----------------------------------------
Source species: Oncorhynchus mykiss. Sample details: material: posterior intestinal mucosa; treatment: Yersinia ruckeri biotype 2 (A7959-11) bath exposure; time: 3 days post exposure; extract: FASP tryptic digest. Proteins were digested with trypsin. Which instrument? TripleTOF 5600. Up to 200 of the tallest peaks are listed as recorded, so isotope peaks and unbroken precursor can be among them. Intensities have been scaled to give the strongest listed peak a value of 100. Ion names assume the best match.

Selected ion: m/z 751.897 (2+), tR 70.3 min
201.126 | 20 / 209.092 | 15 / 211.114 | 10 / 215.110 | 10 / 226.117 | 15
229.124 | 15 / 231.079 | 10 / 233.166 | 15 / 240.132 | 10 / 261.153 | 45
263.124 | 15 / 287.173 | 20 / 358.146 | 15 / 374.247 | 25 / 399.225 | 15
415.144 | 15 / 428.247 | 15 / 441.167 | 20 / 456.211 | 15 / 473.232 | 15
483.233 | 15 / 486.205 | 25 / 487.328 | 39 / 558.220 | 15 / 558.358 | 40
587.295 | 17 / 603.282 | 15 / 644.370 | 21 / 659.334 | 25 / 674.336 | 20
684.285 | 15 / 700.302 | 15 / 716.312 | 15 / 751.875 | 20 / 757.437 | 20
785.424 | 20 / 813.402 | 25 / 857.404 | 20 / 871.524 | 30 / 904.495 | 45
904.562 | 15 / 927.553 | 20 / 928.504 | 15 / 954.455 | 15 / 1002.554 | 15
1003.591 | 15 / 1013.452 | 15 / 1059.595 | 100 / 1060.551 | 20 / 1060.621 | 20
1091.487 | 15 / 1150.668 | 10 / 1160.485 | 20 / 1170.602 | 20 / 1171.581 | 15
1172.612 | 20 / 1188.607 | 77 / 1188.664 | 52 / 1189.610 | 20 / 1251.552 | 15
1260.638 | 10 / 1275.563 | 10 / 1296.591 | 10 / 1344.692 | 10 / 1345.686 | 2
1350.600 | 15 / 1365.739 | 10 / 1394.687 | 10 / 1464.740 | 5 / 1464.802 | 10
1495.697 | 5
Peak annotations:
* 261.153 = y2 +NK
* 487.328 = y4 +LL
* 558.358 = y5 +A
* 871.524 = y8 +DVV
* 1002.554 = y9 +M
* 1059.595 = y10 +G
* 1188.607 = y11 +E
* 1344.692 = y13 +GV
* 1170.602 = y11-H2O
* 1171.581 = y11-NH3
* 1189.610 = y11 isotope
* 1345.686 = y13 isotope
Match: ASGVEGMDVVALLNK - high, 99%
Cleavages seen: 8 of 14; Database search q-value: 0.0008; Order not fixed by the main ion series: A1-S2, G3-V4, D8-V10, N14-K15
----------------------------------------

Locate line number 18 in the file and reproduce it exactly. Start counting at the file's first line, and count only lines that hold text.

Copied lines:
Peak annotations: